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The Kingdom Summit Promotes Godly Principles In Marketplace, By Akabueze (2)

By Editor
17 October 2015   |   11:23 pm
CONTINUED FROM LAST WEEK The Kingdom Summit is a yearly non-denominational international marketplace economics and leadership conference, which seeks to promote the understanding of God’s principles in the larger society. An initiative of the Redeemed Christian Church of God (RCCG), The King’s Court, Victoria Island, Lagos, the project, which debuted last year, featured international Christian…
Akabueze

Akabueze

CONTINUED FROM LAST WEEK

The Kingdom Summit is a yearly non-denominational international marketplace economics and leadership conference, which seeks to promote the understanding of God’s principles in the larger society. An initiative of the Redeemed Christian Church of God (RCCG), The King’s Court, Victoria Island, Lagos, the project, which debuted last year, featured international Christian business leaders from various countries, including the United States of America, Australia, India, South Africa and Nigeria. In this interview with CHUKS NWANNE, Pastor Ben Akabueze of the King’s Court Parish, spoke on this year’s summit, which holds between October 23 and 25, and the motive behind the initiative.

In what ways would the EU change current trend?
After launching the platform, we will get people to subscribe. When you subscribe and you sign on, at your place of business, you will have the signage of UE in your workplace. That way, you are holding yourself out to the public and anybody that comes there should expect that every engagement with you would reflect those principles.

In the situation where those expectations are not met, what happens?
Where that’s not the case, people can file a report back to UE and we take it up. Of course, there’s no legal angle to it; we can’t charge the person or close down the business. But we can reach out to the person to find out why such thing happened. Sometimes, the owner may not be personally responsible. You lay out those operational guidelines, but your people can do otherwise in your absence. But when you get the feedback, you can now conduct investigations to know who was responsible and deal with the situation.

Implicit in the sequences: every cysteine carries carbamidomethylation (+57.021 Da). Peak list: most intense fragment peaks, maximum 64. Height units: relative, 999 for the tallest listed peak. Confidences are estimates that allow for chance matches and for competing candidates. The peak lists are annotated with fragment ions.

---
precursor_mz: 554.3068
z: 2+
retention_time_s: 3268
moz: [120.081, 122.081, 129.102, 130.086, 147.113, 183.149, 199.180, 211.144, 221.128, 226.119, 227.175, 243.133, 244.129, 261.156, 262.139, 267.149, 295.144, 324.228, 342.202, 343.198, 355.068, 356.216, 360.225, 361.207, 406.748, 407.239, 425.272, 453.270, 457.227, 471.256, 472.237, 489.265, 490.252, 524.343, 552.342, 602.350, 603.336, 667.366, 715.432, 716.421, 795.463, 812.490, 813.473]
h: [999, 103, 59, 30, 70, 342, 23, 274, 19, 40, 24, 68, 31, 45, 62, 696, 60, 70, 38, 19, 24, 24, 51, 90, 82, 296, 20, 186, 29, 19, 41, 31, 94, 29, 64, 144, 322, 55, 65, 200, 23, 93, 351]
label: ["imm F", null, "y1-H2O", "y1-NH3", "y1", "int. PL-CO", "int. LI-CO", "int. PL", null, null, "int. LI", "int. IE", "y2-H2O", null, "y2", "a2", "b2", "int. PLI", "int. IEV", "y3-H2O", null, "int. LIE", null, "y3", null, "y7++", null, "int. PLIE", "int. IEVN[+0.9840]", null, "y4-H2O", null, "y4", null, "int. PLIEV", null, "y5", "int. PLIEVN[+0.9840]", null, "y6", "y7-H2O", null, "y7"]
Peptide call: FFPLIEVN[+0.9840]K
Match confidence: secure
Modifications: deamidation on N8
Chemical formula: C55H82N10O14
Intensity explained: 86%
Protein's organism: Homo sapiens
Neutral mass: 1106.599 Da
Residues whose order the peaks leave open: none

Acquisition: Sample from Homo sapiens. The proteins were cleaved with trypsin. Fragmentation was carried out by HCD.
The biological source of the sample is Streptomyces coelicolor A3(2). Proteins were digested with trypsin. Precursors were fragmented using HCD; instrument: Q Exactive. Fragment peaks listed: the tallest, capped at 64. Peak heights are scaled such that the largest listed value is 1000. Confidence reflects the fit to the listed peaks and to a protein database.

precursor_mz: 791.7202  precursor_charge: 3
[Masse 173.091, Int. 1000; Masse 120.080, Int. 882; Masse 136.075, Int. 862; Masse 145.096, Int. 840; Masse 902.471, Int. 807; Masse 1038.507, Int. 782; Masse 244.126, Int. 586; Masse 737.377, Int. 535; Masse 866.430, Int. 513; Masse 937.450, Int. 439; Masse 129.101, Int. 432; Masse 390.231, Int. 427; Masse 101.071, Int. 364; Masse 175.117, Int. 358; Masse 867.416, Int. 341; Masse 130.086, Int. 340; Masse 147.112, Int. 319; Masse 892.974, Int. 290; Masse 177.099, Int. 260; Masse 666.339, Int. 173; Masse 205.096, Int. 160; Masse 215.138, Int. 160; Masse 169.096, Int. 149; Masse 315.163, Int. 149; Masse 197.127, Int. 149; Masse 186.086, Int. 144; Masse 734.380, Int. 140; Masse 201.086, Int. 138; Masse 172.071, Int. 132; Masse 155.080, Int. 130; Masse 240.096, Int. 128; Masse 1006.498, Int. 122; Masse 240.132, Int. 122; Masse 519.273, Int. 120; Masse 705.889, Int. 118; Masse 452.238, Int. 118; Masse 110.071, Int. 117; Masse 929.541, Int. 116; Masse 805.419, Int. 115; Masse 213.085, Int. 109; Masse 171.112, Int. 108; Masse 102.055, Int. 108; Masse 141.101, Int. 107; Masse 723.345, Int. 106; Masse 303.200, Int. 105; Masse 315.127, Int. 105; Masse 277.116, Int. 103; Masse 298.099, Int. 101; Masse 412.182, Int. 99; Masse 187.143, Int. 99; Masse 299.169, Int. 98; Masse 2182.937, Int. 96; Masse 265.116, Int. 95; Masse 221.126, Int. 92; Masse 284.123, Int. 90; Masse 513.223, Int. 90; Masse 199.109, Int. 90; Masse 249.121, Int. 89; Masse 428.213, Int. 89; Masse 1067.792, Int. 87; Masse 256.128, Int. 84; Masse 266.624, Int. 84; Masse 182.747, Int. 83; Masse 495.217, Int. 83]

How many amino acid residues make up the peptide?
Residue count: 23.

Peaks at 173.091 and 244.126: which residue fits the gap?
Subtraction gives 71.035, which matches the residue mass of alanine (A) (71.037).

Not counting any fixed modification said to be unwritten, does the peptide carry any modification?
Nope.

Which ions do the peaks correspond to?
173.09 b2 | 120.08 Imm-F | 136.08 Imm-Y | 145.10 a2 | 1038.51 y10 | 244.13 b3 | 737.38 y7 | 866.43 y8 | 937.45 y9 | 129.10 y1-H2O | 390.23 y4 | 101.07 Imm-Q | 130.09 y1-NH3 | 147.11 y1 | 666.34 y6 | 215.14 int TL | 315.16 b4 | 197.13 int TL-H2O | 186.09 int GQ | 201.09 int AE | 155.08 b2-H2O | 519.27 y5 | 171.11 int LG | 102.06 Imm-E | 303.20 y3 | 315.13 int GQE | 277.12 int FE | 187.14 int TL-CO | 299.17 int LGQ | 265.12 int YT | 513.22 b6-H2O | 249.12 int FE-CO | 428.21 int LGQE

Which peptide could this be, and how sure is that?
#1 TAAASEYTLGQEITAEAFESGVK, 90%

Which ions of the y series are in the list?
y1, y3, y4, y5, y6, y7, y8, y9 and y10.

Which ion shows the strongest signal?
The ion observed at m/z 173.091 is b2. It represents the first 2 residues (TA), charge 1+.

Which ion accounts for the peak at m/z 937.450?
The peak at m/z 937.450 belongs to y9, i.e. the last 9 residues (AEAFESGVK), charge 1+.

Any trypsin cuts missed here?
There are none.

What’s the theme of the summit and who are the speakers?
The theme of this year’s event is Purposeful Capital: Impact and Leadership Responsibility. It’s quite an impressive cast of speakers from all over the world. We are expecting about 28 speakers this year. It will be hard to find another conference that offers such an array of speakers with such depth of knowledge and experience that is for free.

What’s your advice to the youths?
One of the sessions in the summit is about raising capital for young entrepreneurs. One of the things that are in short supply among youths of this country is hope and so my message to young people is not to give up on the system; though it’s tough, but there’s hope. Even in this system, if they work hard, they can make it. There’s also a shortage of proper role models for the young ones. Some of the people they emulate are people that have made it the wrong way. But there are alternative role models they can emulate. I want young people to understand that their lives are worth more than money; never accept anybody defining your worth in terms of naira. Even with this system, Nigeria still remains a land of opportunity. Isn’t it funny that an average Nigerian youth wants to run out of the country, yet you see Indians, Chinese and others struggling to come to Nigeria? They are not here to count bridges. It’s for you to discover those opportunities and take advantage of them. With hardwork and belief in God, you will make it.

CONCLUDED